Susan wakes slowly, wincing at the bone-deep soreness she feels in every inch of her body. The pain is somehow both familiar and bittersweet, although she can't remember why.
When she opens her eyes and sees her husband sitting in chair opposite her hospital bed, cradling their newborn daughter in his arms, she remembers. This is the first time she's given birth in this body grown to adulthood a second time, but evidently there are some things the body remembers, even if she has tried to bury those memories as deep as possible.
In her life, Susan has witnessed all kinds of childbirth, from litters of puppies born in the palace kennels, to dryads welcoming new saplings to their groves, to the rare foaling of a unicorn. Lucy was the Healer, but Susan was the Gentle Queen, and so she accompanied her sister to the birthing of all kinds of Narnians. She was there to help, and to lend comfort to the mother, to rejoice with her in the birth of a healthy child, or to grieve with her if things did not go well. She has been present at the births of Beasts and Birds, of Dwarfs and Nymphs, of Fauns and Centaurs, and of humans too – her own children, delivered by Lucy’s hands, in Susan’s own bed in Cair Paravel.
None of those births, though, were as strange and foreign and frightening as childbirth in hospital. Wheeled away from her husband, all alone, drugged into sleep and not even conscious while her child was born. She had woke after the birth, to see her daughter for just a moment before the baby was whisked away, and then Susan drifted off into that horrible drugged sleep again. And now she remembers her dreams - dreams of losing this child as she had lost her others, gone forever in a split second, and her despair as she realized that she would never see them again.
But the dreams were just that, and her daughter is right here, safe in her father's arms, and Susan breathes a sigh of relief. She takes a moment to observe before her husband notices that she’s awake, watching as he marvels when the baby wraps her tiny fist around his enormous finger, whispering softly to her, “Look how strong you are, my darling! Wait until Mummy is awake and she sees that!”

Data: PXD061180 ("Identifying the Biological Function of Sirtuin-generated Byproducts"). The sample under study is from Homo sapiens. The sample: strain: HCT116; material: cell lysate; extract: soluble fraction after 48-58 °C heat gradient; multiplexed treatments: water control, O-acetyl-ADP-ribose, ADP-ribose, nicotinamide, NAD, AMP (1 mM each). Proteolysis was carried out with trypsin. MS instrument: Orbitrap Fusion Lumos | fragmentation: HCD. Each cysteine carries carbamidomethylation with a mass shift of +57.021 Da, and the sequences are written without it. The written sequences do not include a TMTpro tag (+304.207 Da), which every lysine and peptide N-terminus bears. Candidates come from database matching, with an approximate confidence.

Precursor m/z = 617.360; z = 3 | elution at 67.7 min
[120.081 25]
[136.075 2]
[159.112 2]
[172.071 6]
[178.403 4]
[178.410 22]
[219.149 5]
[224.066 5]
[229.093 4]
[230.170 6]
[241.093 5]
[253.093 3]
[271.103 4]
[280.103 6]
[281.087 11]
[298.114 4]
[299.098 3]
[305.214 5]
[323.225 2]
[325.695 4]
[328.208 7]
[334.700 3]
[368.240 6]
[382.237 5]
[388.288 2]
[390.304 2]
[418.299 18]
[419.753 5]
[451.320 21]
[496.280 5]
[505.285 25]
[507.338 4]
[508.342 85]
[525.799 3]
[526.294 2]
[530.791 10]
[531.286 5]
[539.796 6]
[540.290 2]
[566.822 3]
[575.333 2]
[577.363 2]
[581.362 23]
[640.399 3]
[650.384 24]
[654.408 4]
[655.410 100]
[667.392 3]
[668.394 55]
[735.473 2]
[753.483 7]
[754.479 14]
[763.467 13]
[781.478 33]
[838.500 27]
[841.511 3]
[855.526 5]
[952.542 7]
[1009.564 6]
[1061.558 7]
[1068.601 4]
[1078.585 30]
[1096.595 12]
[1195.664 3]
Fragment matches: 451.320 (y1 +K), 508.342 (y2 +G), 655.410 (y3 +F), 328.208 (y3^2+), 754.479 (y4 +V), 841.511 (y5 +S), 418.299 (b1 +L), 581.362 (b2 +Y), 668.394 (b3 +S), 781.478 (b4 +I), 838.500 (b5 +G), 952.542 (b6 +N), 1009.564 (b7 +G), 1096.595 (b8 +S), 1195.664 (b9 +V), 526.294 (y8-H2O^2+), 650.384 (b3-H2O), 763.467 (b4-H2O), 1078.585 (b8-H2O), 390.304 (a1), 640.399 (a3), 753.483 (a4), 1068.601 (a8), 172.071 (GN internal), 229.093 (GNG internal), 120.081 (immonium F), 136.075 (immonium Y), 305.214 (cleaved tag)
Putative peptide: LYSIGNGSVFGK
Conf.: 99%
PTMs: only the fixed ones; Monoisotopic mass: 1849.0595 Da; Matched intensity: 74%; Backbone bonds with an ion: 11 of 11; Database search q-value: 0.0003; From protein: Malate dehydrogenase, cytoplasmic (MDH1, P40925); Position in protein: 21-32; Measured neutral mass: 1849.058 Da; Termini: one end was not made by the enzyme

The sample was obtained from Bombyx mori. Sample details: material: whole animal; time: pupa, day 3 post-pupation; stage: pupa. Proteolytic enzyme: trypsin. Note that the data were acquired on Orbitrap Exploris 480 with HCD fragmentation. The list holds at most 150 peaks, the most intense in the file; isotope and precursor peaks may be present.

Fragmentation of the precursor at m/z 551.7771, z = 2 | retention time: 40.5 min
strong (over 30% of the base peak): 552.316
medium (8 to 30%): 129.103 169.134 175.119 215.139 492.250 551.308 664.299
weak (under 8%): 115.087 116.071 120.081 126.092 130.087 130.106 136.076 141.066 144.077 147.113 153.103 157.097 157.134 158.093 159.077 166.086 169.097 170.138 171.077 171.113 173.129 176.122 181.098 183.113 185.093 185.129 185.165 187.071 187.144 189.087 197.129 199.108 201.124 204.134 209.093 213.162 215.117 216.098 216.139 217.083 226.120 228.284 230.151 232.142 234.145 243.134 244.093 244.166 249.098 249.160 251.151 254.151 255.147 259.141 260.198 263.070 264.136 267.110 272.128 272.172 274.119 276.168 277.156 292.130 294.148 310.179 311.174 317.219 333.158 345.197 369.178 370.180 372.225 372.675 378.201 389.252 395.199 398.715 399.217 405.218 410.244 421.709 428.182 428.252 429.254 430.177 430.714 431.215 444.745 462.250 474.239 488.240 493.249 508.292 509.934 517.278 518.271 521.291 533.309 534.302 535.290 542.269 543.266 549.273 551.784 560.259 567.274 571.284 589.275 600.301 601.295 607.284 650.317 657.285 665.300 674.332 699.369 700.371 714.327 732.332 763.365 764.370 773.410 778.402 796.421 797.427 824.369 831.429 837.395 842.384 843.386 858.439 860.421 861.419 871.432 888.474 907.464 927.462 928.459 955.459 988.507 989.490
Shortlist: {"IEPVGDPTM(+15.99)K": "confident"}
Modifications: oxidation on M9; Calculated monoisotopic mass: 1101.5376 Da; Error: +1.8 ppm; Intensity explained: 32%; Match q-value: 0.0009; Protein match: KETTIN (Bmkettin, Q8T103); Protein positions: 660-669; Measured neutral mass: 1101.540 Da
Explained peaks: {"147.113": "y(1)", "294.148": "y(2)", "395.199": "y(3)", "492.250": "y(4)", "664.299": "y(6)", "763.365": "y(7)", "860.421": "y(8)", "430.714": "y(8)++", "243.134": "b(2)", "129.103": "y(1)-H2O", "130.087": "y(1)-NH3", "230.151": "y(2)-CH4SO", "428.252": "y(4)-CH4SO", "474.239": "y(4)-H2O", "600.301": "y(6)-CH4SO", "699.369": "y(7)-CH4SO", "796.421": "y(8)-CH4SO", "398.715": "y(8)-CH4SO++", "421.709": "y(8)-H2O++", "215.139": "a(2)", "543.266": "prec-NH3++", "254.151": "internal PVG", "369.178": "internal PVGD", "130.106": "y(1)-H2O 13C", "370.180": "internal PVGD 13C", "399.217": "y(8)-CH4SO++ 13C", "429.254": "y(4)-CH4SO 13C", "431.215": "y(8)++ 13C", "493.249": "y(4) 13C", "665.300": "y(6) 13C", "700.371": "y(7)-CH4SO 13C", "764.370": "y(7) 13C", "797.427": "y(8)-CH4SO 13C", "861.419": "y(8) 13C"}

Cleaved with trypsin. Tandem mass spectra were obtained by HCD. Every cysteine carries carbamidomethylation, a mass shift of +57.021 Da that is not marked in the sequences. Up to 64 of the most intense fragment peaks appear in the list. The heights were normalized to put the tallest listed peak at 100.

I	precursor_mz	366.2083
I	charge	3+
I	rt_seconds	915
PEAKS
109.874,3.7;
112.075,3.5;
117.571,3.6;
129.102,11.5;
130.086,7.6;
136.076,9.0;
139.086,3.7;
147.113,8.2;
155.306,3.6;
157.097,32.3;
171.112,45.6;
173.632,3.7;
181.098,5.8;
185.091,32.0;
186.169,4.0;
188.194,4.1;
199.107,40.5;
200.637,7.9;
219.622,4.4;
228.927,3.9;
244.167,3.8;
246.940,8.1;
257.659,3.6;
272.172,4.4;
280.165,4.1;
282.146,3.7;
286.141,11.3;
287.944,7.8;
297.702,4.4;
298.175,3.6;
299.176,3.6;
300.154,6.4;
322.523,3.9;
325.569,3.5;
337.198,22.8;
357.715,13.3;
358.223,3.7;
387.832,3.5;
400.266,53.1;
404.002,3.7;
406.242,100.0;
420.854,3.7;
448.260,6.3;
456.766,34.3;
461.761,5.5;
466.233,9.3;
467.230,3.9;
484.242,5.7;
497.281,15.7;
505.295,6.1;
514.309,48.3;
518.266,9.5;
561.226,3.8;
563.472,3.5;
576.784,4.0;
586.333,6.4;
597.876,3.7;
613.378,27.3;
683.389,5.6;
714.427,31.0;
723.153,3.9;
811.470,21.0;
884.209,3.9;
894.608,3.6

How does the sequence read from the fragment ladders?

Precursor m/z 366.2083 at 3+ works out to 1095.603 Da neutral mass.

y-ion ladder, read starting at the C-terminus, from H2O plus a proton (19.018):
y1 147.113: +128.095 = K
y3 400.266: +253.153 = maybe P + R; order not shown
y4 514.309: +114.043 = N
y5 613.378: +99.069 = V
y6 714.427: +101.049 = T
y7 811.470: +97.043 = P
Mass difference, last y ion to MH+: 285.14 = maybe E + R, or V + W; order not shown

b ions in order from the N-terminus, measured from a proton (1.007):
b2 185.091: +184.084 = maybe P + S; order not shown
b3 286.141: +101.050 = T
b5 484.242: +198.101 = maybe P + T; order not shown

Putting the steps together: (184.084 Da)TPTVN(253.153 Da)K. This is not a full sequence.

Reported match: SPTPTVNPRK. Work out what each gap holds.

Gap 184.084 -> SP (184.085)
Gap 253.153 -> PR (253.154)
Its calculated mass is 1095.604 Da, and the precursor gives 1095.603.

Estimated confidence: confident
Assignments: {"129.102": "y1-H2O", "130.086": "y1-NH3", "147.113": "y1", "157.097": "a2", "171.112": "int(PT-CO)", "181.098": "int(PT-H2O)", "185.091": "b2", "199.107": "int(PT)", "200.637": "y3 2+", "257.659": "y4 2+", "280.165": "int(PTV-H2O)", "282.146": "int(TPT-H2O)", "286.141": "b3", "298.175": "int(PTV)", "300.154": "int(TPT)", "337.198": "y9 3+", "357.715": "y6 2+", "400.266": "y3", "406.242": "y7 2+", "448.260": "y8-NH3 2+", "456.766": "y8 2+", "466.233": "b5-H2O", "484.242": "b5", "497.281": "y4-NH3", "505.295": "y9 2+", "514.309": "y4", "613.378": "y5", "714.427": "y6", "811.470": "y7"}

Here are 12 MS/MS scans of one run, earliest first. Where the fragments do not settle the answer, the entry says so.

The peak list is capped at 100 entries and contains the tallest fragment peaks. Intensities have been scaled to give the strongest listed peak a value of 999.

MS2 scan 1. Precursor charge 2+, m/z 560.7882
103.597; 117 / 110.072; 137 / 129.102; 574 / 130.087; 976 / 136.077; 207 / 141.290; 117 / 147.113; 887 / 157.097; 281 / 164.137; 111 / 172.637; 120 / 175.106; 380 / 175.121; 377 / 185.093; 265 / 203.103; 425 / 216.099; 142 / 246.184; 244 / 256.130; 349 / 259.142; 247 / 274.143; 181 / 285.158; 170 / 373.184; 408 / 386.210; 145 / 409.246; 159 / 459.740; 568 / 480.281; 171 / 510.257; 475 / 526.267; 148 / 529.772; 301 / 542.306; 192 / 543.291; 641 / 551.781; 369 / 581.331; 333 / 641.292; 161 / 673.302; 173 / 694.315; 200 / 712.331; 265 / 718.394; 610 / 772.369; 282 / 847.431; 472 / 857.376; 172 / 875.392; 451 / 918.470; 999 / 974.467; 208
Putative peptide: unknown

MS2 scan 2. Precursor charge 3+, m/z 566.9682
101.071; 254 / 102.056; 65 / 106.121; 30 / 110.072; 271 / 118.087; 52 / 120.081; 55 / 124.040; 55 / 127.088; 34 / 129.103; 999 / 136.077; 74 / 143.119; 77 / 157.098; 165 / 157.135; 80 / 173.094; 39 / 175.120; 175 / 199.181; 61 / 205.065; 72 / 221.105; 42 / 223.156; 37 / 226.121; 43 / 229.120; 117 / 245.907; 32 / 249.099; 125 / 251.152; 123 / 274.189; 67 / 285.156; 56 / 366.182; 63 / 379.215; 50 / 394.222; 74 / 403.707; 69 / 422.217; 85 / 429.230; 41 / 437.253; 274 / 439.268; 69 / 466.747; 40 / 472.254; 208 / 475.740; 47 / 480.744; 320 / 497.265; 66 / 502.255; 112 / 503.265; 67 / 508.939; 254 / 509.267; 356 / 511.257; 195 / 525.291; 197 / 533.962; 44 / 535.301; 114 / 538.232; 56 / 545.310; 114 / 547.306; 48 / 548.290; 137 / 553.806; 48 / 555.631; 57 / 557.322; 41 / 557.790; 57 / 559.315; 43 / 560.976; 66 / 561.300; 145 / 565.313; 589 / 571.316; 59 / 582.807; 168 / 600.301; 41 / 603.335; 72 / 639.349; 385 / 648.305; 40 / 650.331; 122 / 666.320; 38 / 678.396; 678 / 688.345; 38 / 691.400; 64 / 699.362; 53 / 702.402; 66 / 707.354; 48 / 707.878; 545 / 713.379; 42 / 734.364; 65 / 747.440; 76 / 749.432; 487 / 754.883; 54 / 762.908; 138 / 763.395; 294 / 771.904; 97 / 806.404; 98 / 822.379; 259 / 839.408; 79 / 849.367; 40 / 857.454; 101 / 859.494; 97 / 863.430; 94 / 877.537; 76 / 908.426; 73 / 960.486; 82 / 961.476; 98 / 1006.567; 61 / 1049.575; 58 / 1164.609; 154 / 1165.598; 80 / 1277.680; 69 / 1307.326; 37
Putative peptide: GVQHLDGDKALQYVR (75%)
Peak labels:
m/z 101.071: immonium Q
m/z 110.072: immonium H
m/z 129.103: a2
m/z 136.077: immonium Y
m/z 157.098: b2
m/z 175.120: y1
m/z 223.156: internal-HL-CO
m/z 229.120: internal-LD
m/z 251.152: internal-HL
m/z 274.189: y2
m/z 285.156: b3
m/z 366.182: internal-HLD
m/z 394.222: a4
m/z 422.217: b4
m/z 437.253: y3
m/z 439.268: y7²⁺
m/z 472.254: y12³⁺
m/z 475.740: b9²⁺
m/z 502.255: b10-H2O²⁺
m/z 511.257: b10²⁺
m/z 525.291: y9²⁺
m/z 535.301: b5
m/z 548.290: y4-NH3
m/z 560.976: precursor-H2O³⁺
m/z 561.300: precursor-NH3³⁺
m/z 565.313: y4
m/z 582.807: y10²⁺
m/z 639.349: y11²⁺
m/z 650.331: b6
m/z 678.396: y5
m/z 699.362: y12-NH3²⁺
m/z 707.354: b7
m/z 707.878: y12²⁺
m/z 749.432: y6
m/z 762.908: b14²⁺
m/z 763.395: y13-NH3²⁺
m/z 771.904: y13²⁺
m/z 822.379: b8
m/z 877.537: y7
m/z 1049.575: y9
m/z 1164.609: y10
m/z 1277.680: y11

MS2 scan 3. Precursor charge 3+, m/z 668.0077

She sighs again – she hasn't been "Mummy" in such a long time – and her husband looks at her and smiles. "You're awake. You can't imagine what a battle I've had with the nurses, getting them to agree to let the baby sleep in the room with you."
She had insisted on this, after hearing stories from friends of their babies being taken away to sleep in nurseries. She can't imagine she'll ever want her daughter to leave her sight. "Thank you, love," she says, sitting up and reaching out for the baby.
"So… have you decided on a name yet?" her husband asks, as he gently places the baby in her arms.
Susan doesn’t respond right away, instead focusing on her daughter, tracing a fingertip lightly over the curves of her face. The dark blue eyes, the soft, paper-thin skin, the tuft of downy hair on her head - Susan blinks back tears as she remembers her other babies, how much they looked like this new daughter. But then she looks again, touching a tiny birthmark under the baby’s ear, looking at the shape of her nose, and her mouth with its delicate, pouting lips, and she realizes this child is already very different from her others, very much her own person. And Susan, who has been both longing for, and at the same time, dreading the birth of this child, suddenly feels her heart racing in the anticipation of something new – a new life, with her new daughter, a new chance, a new love.
She thinks about her husband’s question. They've talked about names before, and he suggested naming the baby after her brothers or sister, but she said no. The grief is not as raw as it once was, but there isn't room in heart, not now, (not ever, some small voice inside her says), for another Peter or Edmund or Lucy.
She has thought of Narnian names for this child, like the names she gave to her others. But just like with her siblings, she cannot think of giving their names to a new baby. That is another grief she is not ready to bury yet, even though she lost them so long ago. And Narnian names don't really belong in England.
But there is a name that she thinks of now, a name that belongs in this world, but recalls the life she used to live, in that other one. A name that brings to mind wild places and talking animals, a name for a goddess, a name for an archer. She will give her daughter this name, and she will tell her stories of another life, another world, and Susan will teach her all the things she learned in Narnia, all the ways she still lives as Queen, here in exile. And in this way, like Susan, she will belong to both places.
Susan looks at her husband and smiles. "Yes. Diana. Her name is Diana."